The staircase here is made of sturdy wood and is still being used. Along with this the loft here is also made of wood. In 1875, when Christian missionaries set foot on India, some of them made their way to Mysore kingdom. Hence, one of the Missionaries J.W. Sawday thought of providing medical service to women and children by setting up a hospital. Nalwadi Krishnaraja Wadiyar implemented Rev. Sawday’s vision and the result was the present Mission Hospital under the name ‘Karunalaya.’ The hospital, which has grown step by step providing basic facilities, has now completed 113 years.

LIFTING BUSINESS: The age-old and still functional wooden Lift at Mission Hospital. Picture right shows the Lift operation.

Stately balustrade staircases

There is no shortage of stairway designs in structures of yore built by the Mysore Wadiyars. They are a charming part of every building and despite lakhs of people ascending and descending the staircases, not a single staircase in Mysuru has lost its beauty and old-world charm. With years of painstaking maintenance, polishing and upkeep, the stairs are still sparkling, especially in places like Mysore Palace, CADA Office, Central Library, Metropole Hotel and, of course, the Lalitha Mahal Palace Hotel.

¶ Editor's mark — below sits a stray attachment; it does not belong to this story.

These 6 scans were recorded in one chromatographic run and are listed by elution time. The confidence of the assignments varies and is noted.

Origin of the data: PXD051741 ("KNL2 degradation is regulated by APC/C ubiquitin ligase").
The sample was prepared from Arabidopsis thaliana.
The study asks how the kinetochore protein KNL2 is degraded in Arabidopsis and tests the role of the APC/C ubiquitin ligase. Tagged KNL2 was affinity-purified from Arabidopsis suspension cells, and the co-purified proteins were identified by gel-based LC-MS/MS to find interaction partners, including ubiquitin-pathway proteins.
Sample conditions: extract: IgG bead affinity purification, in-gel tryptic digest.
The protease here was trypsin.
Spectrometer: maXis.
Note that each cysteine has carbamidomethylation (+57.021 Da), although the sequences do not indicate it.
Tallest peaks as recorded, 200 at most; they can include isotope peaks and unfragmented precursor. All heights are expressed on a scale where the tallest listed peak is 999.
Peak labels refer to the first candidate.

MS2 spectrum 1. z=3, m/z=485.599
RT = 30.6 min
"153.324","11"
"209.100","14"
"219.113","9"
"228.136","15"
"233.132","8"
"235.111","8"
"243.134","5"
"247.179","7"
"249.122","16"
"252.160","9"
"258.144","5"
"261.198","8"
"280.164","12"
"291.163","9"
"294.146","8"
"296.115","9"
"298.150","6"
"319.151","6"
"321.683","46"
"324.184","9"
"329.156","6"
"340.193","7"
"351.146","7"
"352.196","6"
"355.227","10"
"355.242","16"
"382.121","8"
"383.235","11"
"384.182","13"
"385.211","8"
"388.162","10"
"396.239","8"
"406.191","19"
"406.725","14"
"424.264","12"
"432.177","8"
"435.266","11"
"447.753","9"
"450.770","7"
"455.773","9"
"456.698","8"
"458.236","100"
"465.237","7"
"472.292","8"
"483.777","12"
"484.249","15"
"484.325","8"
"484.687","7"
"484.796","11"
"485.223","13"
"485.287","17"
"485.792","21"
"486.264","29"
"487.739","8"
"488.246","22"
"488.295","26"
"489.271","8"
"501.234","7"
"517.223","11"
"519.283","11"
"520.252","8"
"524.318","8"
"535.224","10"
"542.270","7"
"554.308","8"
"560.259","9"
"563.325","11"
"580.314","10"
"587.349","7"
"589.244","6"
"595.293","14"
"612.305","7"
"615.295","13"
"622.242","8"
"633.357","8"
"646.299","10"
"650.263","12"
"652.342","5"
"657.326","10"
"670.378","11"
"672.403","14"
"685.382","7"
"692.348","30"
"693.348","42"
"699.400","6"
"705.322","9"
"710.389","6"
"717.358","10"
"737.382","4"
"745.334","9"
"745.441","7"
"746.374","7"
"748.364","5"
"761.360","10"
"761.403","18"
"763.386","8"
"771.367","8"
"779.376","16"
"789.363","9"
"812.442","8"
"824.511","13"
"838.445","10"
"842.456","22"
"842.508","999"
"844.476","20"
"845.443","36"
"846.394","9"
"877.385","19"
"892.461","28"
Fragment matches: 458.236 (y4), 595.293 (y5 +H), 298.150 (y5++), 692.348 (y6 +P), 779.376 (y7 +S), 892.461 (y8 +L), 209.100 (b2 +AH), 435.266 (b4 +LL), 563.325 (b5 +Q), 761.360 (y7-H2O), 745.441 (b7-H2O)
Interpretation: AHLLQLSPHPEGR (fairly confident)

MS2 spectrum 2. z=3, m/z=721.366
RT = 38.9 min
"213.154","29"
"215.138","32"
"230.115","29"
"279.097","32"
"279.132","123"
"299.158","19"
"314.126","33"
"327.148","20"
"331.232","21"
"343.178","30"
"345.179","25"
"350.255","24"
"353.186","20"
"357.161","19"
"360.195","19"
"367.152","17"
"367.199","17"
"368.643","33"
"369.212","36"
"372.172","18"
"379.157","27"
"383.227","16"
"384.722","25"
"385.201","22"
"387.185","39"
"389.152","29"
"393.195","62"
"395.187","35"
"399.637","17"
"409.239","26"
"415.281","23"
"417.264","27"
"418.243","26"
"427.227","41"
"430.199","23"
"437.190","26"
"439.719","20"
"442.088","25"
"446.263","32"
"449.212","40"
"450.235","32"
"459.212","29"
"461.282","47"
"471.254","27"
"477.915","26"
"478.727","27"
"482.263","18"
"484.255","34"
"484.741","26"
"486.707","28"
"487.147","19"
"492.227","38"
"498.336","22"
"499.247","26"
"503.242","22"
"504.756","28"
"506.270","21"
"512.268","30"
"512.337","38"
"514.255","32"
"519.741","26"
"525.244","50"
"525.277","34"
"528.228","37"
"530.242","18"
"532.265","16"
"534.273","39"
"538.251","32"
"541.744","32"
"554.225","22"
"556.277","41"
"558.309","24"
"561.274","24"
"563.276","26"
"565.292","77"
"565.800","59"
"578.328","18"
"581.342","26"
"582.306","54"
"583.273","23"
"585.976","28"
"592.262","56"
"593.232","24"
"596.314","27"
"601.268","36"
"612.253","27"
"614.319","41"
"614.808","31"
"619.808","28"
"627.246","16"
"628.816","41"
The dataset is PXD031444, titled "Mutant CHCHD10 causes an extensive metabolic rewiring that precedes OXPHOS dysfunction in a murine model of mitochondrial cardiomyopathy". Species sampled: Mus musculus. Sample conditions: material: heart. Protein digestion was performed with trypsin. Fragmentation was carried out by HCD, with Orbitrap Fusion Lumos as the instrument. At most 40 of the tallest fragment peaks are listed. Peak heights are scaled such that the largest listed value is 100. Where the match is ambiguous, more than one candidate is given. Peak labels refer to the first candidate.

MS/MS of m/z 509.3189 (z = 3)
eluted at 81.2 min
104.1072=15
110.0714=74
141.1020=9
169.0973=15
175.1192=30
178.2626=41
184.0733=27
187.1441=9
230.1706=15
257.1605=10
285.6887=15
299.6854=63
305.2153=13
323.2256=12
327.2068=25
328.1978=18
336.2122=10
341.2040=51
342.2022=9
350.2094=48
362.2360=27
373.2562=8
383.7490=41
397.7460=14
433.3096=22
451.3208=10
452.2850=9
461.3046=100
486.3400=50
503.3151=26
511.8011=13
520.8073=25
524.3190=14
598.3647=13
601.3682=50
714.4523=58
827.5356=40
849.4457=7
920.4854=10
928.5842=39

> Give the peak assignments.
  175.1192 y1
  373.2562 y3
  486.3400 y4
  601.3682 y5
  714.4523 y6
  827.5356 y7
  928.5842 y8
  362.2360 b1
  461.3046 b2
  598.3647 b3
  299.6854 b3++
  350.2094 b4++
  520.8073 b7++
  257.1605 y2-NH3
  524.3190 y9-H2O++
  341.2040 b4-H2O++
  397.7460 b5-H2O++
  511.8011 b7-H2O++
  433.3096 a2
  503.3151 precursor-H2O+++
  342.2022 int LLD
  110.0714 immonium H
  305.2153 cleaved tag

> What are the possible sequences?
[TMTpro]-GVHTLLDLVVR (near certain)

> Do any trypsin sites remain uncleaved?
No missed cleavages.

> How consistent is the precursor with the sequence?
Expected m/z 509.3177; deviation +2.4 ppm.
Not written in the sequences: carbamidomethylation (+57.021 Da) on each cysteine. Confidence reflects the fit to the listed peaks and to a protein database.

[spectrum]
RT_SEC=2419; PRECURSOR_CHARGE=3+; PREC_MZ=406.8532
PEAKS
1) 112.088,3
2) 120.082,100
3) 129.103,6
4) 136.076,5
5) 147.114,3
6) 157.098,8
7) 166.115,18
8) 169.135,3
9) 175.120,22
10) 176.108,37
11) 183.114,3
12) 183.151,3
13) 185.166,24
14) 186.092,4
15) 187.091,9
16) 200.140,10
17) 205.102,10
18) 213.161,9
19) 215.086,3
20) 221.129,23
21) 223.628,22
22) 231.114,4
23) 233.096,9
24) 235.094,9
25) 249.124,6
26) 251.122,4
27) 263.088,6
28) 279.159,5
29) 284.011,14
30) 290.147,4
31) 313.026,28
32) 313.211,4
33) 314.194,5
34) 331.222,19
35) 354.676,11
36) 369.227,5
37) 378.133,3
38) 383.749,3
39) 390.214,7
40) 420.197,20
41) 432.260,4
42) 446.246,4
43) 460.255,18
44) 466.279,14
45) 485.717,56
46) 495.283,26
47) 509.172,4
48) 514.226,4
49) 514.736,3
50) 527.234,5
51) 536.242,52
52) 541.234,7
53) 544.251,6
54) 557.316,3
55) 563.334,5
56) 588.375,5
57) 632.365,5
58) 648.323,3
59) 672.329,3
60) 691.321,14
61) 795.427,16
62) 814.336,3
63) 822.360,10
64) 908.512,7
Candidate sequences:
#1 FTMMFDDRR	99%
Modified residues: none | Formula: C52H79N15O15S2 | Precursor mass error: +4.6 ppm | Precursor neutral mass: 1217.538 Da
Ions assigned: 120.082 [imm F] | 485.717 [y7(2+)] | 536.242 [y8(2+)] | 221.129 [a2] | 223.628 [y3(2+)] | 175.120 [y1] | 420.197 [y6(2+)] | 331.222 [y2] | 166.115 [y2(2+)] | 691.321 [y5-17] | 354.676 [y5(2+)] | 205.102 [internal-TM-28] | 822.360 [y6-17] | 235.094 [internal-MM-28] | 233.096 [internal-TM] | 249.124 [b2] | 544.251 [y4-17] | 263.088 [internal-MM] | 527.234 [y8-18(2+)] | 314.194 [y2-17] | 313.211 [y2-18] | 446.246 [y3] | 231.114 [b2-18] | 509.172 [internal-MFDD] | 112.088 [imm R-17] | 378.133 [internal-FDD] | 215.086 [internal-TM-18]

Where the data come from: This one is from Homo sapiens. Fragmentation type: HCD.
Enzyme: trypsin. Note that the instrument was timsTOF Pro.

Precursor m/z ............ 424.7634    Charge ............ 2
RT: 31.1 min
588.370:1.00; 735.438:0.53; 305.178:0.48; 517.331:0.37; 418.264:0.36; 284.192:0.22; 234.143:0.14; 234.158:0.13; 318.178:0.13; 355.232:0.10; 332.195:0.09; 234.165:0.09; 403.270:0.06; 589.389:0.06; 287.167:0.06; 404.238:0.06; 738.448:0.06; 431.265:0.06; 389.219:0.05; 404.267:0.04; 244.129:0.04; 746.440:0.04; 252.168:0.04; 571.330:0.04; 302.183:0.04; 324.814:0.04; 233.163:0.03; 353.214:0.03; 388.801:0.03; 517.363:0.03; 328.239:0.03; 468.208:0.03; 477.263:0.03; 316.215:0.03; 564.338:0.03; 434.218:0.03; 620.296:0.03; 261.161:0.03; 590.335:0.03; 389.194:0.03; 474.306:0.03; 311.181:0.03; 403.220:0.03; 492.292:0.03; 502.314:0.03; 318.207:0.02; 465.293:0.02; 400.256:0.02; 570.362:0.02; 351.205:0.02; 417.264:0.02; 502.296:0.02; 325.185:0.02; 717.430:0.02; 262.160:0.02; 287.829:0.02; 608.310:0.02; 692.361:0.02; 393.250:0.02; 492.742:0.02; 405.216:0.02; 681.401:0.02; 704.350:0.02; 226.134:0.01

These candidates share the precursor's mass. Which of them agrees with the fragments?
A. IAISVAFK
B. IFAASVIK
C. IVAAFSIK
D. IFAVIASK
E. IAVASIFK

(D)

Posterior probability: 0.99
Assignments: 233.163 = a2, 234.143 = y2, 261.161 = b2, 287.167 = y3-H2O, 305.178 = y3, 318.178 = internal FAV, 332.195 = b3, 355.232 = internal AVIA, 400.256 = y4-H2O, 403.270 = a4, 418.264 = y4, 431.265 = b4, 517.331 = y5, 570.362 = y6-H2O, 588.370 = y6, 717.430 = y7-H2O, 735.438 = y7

Sadly, some of the Government buildings have not maintained the staircases and they speak a lot about the attitude of Government Officers who care two hoots about history and heritage value. It is vital that those involved in the decision-making process understand the heritage significance of these architectural marvels so that their integrity can be maintained.

The geometrically aligned stairs located inside the buildings ferry visitors from the ground floor to the terrace. These steps are one of the beauties of the heritage building and some of them are supported by handrails. If a staircase is polished and maintained well, it will last for years together as demonstrated by several heritage structures in Mysuru. 

NEATLY SHAPED: The old but well-maintained staircase at CADA Office.